Alcohol probation continues from last year
The alcohol probation period, which was initiated late last spring, is still in effect with no plans for being lifted in the near future.
Before the alcohol probation period can end, a change must be seen toward the attitude to alcohol on campus, Dean of Undergraduates John Hutchinson said.
"I need to see a change in the perspective of students about the use of alcohol on campus, and [see] that that perspective be one of respect for each other, respect for themselves and an understanding both of the risks of the abuse of alcohol and the consequences of the abuse of alcohol," Hutchinson said.
Dean Hutchinson, in interviews as well as in meetings with college leadership, has identified three specific ways in which he hopes for colleges to foster that change. These include educational programing to ensure every student is knowledgeable on the topic, enforcing the alcohol policy within the colleges and that each college has a strong peer caregiver program, he said.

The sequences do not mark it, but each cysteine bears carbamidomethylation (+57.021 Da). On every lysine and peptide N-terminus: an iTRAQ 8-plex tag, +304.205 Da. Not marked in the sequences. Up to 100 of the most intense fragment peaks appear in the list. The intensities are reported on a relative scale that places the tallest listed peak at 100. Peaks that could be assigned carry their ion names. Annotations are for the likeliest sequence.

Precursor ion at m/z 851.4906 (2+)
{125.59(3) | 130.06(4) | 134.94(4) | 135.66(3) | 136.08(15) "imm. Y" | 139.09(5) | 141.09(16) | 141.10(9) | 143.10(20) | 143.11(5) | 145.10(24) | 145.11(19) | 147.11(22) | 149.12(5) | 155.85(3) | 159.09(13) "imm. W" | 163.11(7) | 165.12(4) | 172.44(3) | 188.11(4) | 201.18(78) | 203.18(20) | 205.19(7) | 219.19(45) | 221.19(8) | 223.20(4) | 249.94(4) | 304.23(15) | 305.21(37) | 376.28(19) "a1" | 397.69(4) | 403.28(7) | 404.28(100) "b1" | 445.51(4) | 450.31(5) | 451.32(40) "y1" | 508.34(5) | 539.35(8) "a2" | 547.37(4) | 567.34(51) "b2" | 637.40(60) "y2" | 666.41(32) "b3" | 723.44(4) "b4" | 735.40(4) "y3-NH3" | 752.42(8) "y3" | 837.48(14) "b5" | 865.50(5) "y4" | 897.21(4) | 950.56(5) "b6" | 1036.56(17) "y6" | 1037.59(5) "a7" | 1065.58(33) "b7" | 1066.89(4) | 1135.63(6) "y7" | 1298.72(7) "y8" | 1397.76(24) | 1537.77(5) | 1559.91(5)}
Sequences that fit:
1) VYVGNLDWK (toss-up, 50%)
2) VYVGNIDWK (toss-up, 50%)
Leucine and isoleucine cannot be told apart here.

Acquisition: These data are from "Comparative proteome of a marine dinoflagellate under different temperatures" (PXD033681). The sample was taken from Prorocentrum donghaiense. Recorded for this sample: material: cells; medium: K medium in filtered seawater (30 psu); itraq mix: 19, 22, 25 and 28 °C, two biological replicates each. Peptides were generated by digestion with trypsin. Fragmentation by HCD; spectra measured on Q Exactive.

In order to educate the freshman class about alcohol responsibility, administrators and O-Week coordinators planned discussions and presentations about drinking and Rice's Culture of Care initiative for this year's O-Week. Q&A sessions with Rice EMS and RUPD were also held.
"The efforts made by the student leadership to do alcohol education during O-Week I thought were very good," Hutchinson said.
Some students found the high level of focus on alcohol responsibility during O-Week informative and helpful.
"The alcohol talks were very helpful," McMurtry College freshman Joseph Buenrostro said. "I think they cleared up many misconceptions about alcohol at Rice."
Hutchinson emphasized the importance of the caregiver system to an assurance of student alcohol safety.
"A key element of [the] Culture of Care literally is the caregiver system, and I know that many of the colleges have taken a very aggressive approach towards both training their students and organizing their students to provide a safety net," he said.
In the meantime, students should not try to make an analysis of how the probation is going based on the number of EMS calls Rice EMS, Communications Lieutenant Faroukh Mehkri said.
"We don't want to use the number of EMS calls as a way to evaluate the effectiveness of the alcohol probation. A reduction in calls could result from a reduction in abuse of alcohol, but it could also result from reluctance to call EMS," he said.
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